Monday, June 11, 2012


Class Conscious America
The Victorian public believed only mutts got fleas 
and purebreds never got rabies.

Prior to 1900, magazines and newspapers touted only dogs of  the highest pedigree.  Stories of courageous breeds trained to save lives sold newspaper after newspaper and popularized the Newfoundland and the St. Bernard breeds. 

  To the rescue:  The noble and sagacious Saint Bernard 
rescues yet another lifeless snowbound child.

The January 1859 edition of Hutchings’ California Magazine informed the reader, “The Alpine spaniel, or "Bernardine" and the Newfoundland are the noblest fellows of their race. The peculiar characteristics of the Bernardine dog---its almost human sagacity and untiring patience in discovering and rescuing passengers from the snow drift---are familiar to the minds of every child who has read or heard of the convent  on  the top of Mount St. Bernard.”  

Rooting for the Underdog
  But by the second decade of the 20th century there was a significant shift in our attitude toward mongrels.  
Two little tramps
Any dog, blue-blood or not, could be the star in his own story, and by 1930 when the rich were being villainized, the muttier the mutt, the better the story.  Clever street smart curs who lived by their wits were the celebrities of their day.  This article is about a little mixed breed dog who saved the life of a police dog. (German Shepherds were called police dogs).  The caption reads, "Dr. J. J. Hogarty of Oakland caring for injured police dog under guard of a mongrel Spitz."
Any story about a mongrel dog down on his luck with a happy ending sold a newspaper during the depression.  Journalists knew a good thing when they wrote it and enhanced incidents by dramatizing the pooch’s personality rather than its pedigree.  Newspapers promoted the idea that scrappy little street smart mutts didn't need no stinkin' training.  Unlike their purebred cousins, they were just born with an innate sense of justice. 

Loyalty stories made the front page, especially when dead owners were involved. This is an especially good article because Skippy receives his medal at the Oakland Kennel Club dog show amongst "the bluebloods."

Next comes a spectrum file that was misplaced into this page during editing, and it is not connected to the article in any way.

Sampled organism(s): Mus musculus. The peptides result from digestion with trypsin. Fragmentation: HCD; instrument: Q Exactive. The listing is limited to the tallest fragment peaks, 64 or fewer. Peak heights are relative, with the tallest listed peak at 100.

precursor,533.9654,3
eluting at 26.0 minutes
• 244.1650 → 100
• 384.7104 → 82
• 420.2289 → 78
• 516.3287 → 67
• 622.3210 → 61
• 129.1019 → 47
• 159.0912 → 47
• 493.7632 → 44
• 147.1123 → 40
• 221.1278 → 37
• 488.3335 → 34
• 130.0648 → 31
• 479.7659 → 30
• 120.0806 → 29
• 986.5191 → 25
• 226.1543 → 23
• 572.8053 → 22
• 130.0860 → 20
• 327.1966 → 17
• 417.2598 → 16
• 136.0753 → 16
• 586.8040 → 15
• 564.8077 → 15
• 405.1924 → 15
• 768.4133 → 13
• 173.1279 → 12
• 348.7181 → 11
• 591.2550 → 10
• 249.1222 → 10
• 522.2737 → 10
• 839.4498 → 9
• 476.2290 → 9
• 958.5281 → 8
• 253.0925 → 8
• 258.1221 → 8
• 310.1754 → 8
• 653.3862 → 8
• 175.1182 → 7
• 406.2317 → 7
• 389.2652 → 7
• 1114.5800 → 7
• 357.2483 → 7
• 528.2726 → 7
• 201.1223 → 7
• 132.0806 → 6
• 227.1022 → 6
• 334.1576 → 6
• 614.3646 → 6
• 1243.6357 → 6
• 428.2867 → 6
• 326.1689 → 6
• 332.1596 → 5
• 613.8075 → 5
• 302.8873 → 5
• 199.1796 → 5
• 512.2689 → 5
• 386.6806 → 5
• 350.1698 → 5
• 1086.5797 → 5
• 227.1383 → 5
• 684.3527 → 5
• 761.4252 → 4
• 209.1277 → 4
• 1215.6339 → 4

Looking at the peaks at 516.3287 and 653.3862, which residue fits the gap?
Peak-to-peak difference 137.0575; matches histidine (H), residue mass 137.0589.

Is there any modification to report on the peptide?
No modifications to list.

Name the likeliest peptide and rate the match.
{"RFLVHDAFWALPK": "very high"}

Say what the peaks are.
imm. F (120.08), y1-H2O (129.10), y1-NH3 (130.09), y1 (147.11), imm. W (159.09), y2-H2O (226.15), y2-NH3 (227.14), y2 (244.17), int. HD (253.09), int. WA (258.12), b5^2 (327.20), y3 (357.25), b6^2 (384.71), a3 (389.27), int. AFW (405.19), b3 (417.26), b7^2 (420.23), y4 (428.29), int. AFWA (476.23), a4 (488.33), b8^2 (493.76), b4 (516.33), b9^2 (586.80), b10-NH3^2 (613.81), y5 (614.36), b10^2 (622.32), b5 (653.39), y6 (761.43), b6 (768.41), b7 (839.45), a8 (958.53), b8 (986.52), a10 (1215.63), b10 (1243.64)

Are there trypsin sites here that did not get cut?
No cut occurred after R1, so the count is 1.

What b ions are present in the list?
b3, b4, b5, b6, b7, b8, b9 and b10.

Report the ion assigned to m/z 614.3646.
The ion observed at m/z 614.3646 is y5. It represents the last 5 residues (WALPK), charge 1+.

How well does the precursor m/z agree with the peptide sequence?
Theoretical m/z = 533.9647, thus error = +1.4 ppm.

The story reads, "Skippy's ancestors didn't bark alarms for the Pilgrim fathers to be up and to arms against the Indians.  Nor were any of them - so far as we know- at Valley Forge.  He didn't even have an ancestral representative at Bull Run.  In fact, even his mother and father are unknown.  But Skippy sat up there among the bluebloods yesterday and looked them in the eye.  Some dogdom circles sniffed when Skippy walked into the annual show at the Oakland Kennel Club, head held high, trim white ears erect, but with a sadness about him.  Even though Skippy was believed to be the the first dog of mixed breed ever to be exhibited at a blueblood show in the Nation, he was welcome for the most part.  Skippy is a hero... Skippy is the little white dog who kept guard over the frozen body of his mistress, Mrs. Winona Ferris, high in the Sierra near Quincy, staying by her side day after day, in the deep snow and bitter cold without food."

A friend owns a tattered scrapbook full of faded yellow newspaper clippings about hero dogs. All of the articles were cut out of the San Francisco Chronicle and Oakland Tribune between 1924 and 1945 by some long forgotten dog lover. I post a few here from time to time because incredible dog stories, whether fib, fable, fiction or fact, are always worth a second printing.  See my other post Hero Dogs of the Great Depression


  1. Dogs are loyal and so many wonderful stories about them, really enjoyed your post and the last story, sad but sweet.